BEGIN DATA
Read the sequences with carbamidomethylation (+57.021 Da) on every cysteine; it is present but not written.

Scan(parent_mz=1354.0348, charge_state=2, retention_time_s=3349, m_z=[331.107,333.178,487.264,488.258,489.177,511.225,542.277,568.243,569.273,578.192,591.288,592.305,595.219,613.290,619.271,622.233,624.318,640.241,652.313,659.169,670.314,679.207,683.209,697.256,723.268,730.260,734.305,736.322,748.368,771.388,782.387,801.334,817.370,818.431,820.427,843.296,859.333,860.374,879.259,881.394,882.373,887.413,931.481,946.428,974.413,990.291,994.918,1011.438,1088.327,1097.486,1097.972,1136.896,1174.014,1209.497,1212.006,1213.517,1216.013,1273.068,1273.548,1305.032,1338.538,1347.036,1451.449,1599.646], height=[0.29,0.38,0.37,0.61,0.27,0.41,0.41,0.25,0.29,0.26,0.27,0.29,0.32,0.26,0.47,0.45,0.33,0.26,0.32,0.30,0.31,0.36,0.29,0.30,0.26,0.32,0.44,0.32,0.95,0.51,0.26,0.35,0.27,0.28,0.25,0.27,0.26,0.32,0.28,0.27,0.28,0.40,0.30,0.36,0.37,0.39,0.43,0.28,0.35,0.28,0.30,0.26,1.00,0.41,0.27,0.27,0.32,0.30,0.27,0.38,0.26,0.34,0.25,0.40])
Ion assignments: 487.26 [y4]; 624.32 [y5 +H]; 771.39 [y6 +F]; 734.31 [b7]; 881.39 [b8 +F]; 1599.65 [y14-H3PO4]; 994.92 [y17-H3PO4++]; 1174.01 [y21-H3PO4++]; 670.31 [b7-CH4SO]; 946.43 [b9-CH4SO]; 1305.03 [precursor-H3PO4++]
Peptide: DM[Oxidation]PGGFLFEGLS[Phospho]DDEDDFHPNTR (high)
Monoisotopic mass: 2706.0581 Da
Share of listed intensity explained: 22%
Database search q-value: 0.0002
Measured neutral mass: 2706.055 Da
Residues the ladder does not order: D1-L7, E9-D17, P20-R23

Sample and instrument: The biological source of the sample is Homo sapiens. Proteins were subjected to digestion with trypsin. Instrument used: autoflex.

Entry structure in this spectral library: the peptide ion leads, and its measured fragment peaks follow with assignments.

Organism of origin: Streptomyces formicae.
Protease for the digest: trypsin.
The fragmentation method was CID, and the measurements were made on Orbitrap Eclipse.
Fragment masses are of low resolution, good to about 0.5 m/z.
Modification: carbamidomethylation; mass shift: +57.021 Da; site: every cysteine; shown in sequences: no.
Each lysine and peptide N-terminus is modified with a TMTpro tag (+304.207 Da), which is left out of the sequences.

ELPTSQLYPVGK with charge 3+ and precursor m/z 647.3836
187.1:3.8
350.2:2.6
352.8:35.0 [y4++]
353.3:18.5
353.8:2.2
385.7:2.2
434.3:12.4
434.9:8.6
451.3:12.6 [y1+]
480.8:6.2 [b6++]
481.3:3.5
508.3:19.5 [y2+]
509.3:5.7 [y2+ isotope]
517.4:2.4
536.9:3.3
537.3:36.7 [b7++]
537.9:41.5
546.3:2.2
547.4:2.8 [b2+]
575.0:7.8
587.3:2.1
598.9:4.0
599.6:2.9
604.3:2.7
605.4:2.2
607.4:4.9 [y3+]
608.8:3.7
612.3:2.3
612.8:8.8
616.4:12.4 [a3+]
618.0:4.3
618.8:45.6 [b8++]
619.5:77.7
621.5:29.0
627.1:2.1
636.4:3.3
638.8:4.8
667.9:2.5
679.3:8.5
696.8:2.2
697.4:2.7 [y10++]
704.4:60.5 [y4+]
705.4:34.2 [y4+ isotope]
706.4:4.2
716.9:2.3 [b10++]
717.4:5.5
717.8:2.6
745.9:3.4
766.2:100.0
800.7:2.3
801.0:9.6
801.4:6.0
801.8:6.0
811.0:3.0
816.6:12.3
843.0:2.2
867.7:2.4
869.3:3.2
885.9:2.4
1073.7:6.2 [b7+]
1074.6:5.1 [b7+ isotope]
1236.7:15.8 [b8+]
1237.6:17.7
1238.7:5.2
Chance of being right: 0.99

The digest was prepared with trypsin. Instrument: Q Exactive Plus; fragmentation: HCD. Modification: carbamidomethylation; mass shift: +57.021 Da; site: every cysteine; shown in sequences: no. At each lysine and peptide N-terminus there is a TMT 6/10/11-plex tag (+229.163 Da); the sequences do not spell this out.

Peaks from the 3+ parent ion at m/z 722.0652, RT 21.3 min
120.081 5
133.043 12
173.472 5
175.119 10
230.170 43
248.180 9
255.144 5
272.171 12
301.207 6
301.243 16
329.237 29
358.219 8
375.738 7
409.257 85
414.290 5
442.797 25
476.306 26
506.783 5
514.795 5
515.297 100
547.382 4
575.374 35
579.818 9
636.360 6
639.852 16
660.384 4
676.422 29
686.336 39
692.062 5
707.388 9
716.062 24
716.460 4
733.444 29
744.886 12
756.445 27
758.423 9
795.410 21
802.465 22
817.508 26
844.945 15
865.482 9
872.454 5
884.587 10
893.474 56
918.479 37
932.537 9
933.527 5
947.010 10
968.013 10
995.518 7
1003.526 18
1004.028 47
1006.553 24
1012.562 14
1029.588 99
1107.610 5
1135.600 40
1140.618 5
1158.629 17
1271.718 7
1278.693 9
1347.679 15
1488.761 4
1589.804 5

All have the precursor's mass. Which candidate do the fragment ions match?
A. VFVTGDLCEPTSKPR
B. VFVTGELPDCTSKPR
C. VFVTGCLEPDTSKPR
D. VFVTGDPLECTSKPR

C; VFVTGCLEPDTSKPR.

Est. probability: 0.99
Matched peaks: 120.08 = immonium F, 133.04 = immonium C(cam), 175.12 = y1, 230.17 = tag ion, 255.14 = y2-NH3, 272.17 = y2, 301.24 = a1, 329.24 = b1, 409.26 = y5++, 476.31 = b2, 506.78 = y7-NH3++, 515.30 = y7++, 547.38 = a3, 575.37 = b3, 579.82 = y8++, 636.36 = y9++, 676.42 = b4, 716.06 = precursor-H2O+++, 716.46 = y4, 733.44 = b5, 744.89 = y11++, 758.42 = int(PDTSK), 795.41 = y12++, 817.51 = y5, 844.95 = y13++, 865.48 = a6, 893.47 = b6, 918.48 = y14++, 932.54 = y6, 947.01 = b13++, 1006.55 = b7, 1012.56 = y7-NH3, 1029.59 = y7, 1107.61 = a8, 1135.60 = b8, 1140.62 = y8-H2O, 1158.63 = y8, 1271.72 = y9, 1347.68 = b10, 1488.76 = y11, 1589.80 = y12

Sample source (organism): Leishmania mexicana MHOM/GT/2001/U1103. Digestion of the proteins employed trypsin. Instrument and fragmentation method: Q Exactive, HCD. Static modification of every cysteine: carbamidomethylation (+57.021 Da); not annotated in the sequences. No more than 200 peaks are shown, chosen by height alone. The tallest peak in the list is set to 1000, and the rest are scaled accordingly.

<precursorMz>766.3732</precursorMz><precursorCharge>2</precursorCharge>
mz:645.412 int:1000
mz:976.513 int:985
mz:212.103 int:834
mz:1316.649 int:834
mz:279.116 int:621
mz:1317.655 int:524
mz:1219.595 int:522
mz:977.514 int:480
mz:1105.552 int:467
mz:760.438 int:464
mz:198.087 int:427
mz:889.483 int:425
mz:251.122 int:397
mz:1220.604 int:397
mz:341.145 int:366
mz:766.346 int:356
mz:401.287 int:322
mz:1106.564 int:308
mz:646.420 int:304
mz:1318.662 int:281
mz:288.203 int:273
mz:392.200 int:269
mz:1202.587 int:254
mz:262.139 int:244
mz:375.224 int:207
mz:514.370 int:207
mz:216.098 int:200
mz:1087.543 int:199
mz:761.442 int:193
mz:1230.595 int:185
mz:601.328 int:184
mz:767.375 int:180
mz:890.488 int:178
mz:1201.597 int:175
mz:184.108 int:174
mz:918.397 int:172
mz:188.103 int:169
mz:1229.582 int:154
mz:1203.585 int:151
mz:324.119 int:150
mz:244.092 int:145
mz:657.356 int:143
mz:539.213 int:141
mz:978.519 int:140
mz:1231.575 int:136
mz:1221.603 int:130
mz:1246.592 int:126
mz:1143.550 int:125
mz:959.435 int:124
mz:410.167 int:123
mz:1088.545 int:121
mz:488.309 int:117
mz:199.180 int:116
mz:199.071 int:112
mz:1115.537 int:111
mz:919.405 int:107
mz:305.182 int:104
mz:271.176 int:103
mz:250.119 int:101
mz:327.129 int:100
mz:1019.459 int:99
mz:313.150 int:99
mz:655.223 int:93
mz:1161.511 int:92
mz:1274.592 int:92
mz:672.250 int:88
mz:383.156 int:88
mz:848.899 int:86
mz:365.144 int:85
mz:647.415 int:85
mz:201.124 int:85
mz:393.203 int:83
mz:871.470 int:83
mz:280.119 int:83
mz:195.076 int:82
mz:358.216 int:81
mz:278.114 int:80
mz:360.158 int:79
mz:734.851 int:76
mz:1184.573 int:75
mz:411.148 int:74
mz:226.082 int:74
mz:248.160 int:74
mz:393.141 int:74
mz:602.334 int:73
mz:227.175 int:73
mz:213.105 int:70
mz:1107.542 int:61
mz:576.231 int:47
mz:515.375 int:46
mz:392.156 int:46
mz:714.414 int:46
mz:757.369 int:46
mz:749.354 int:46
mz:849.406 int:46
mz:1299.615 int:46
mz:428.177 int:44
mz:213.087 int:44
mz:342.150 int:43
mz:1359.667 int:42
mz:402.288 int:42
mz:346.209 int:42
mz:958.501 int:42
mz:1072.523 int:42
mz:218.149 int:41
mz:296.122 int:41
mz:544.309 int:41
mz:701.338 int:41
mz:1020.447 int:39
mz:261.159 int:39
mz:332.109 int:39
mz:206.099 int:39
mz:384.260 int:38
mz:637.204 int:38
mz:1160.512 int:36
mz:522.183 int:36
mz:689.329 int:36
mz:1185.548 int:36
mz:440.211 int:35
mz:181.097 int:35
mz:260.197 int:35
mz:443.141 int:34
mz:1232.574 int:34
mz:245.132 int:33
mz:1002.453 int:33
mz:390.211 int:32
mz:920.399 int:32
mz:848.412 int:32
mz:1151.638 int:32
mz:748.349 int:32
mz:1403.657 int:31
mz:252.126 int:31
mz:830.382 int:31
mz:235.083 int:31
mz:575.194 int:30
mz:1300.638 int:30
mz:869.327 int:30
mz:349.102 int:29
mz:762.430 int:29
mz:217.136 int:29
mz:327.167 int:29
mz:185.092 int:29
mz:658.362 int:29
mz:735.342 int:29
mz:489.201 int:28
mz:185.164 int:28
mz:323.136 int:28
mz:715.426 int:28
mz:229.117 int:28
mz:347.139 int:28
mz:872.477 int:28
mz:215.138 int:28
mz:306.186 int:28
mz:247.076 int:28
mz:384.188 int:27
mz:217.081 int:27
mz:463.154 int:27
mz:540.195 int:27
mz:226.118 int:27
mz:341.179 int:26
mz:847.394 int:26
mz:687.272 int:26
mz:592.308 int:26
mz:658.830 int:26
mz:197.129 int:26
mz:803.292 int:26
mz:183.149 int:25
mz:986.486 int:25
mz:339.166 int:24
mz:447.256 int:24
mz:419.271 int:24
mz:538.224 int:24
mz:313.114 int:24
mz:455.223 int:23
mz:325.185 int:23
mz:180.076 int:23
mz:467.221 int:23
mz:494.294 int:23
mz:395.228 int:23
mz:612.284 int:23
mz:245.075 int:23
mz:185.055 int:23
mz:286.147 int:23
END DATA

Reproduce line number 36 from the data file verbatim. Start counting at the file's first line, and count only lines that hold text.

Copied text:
546.3:2.2